Striking a Balance Between Teamwork and Leadership
Teams should be productive, rather than an excuse for lackluster performances. You’ve heard the adage that you’re only as strong as your weakest link. It’s true. Teams tend to lend cover to those weak links. But it’s your job as an owner to hold each individual responsible for their own work. There must be a clear chain of command. Your employees are answerable to you, not to each other.
Several years ago, American Management worked with an auto dealer in Kentucky that was deep in the red. The losses were coming from the parts and service department, which had a lousy reputation and was hurting car sales. The owner let his “team” decide their working hours; Monday through Friday 8 am to 5 pm when most people are at work. The potential customers in the area took their business where they wouldn’t have to cut into office hours to get their car serviced.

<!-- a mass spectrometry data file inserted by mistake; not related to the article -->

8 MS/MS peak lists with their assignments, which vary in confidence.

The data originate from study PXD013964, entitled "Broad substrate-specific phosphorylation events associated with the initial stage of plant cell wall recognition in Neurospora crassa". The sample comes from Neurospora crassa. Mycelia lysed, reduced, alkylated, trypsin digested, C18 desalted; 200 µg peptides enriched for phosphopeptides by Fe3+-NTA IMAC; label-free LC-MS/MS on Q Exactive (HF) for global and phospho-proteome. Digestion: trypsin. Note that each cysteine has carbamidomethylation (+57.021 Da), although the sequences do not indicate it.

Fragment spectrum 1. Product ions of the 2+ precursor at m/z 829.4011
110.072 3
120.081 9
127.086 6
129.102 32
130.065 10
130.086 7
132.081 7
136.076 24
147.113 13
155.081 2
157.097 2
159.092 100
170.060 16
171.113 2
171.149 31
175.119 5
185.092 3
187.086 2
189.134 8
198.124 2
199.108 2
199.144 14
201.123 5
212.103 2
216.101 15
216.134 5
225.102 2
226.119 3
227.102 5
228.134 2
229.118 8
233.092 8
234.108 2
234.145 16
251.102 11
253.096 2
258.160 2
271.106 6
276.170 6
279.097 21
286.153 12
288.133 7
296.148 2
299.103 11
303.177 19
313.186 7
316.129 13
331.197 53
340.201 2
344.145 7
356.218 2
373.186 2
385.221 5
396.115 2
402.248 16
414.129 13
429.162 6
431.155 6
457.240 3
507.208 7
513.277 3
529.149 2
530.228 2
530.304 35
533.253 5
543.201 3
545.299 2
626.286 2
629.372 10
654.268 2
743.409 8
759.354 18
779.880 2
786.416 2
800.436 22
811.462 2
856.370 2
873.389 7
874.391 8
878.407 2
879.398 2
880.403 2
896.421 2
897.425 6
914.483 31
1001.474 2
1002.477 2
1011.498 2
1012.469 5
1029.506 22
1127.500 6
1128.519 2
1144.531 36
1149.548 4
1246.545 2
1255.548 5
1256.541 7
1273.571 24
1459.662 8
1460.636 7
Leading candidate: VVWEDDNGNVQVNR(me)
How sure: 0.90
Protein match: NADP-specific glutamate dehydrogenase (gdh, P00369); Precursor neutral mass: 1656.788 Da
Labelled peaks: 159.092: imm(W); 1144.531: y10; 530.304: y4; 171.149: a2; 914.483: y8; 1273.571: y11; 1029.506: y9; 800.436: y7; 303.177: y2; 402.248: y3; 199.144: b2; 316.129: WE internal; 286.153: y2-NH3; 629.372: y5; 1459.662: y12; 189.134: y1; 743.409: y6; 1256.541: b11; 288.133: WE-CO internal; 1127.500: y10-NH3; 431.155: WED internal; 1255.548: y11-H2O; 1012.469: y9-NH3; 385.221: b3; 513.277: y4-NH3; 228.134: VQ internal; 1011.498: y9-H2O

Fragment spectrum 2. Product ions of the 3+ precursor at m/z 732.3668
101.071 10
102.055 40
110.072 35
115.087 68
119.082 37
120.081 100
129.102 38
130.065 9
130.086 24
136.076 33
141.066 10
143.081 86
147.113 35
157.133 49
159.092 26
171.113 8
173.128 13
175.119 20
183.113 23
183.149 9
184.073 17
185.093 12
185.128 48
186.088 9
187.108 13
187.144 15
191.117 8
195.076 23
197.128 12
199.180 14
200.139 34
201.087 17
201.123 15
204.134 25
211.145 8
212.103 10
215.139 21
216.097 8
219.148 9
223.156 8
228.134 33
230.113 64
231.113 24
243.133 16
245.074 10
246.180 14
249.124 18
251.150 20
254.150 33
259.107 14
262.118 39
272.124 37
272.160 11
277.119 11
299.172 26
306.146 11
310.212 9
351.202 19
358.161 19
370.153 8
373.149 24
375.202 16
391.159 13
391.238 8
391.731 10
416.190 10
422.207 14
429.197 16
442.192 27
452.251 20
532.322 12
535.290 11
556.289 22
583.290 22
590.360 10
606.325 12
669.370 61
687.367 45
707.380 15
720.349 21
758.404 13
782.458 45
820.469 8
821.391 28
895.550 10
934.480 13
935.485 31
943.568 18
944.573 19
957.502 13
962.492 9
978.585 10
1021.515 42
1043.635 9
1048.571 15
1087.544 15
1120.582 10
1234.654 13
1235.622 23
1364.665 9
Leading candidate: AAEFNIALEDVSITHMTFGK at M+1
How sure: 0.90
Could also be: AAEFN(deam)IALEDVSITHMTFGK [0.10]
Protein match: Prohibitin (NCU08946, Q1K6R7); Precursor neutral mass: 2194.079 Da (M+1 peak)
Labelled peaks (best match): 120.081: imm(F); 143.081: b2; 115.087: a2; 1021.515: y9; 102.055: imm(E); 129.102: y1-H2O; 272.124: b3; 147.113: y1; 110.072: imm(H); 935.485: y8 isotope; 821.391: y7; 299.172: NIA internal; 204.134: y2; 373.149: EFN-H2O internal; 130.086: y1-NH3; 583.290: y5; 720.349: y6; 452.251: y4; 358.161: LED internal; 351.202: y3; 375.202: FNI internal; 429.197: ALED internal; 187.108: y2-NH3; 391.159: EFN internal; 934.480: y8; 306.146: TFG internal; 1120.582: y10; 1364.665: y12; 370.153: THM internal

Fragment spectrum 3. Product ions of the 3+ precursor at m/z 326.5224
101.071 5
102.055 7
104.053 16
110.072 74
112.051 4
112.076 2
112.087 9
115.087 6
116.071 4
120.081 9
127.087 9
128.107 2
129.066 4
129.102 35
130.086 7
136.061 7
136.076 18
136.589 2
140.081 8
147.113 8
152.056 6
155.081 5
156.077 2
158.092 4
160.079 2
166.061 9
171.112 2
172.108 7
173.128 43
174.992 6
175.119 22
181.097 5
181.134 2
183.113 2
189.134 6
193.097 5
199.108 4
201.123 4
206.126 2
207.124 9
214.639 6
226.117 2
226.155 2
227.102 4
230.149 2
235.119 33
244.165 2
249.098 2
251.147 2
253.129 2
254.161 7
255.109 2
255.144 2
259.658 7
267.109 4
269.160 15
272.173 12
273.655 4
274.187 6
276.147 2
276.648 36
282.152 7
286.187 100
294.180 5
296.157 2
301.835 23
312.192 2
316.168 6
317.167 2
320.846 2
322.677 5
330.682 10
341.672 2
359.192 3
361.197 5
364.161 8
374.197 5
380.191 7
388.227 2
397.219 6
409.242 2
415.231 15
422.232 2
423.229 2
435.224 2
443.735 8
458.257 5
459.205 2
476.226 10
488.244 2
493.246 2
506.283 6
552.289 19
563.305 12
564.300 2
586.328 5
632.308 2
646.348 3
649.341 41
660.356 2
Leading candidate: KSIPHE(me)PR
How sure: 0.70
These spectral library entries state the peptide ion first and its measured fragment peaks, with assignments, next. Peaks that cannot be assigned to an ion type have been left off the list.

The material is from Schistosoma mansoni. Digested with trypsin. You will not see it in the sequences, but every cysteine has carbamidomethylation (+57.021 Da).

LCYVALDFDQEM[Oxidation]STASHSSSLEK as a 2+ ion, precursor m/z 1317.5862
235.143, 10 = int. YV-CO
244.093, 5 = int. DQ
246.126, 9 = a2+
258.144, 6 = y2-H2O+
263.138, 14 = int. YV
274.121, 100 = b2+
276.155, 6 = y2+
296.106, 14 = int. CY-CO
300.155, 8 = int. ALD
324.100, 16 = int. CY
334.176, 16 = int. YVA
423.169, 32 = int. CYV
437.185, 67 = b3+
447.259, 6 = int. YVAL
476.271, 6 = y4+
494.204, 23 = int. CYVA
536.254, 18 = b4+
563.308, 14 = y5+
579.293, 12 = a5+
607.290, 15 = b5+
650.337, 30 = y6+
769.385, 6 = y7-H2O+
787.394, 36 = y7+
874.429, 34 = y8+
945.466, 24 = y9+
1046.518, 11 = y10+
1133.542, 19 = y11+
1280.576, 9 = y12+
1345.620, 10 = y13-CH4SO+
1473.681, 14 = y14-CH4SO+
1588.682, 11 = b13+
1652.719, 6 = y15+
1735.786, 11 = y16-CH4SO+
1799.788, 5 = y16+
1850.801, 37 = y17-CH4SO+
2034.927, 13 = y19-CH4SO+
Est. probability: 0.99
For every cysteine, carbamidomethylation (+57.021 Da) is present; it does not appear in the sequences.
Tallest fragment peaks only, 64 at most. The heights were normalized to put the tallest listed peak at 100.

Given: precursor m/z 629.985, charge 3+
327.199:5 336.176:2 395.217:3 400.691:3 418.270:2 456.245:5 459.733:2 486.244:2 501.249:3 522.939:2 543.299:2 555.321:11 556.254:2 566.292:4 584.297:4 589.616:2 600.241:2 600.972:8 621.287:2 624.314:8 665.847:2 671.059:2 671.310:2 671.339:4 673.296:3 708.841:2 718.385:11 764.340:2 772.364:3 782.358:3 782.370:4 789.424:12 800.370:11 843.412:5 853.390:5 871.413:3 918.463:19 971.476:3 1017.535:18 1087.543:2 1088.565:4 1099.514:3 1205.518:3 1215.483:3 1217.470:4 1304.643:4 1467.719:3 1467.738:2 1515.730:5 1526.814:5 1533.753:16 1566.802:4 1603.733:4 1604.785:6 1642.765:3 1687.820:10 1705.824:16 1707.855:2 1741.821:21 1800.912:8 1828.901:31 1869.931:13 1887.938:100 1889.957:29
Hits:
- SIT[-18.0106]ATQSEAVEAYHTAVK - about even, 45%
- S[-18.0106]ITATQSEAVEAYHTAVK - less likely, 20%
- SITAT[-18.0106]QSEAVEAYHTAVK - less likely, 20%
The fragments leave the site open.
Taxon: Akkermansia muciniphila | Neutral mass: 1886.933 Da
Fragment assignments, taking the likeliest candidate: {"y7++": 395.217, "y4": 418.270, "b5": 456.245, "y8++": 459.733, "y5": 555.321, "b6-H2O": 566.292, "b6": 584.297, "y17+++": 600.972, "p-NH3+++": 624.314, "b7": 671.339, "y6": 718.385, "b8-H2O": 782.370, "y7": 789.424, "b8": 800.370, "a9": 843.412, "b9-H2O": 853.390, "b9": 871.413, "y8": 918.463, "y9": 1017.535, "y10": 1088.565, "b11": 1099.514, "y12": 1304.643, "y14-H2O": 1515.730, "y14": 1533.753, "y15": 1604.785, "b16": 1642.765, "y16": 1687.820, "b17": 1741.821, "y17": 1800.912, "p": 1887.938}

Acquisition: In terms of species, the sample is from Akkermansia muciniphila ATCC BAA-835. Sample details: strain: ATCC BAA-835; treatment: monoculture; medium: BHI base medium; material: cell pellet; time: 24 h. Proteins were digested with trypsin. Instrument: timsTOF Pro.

First thing we did to rectify the situation was fire the parts and service managers. They didn’t care whether the dealership made money and their effort lied in finding ways to do as little as possible and cover for their team members. Then we extended the hours from 7 am to 11 pm and put the owner’s sons, who had a vested interest in the profitability of the company, in charge of the department. Within weeks, the service department revenues were up 30 percent.
Under the team rule, that never would have happened.
Follow these tips to get rid of the team mentality and establish accountability:
- Focus on individual performance
- Keep team meetings quick and informational – not motivational
- Employees crave strong leadership and structure – so give it to them
- Don’t encourage diverse options; you’re running a business, not a democracy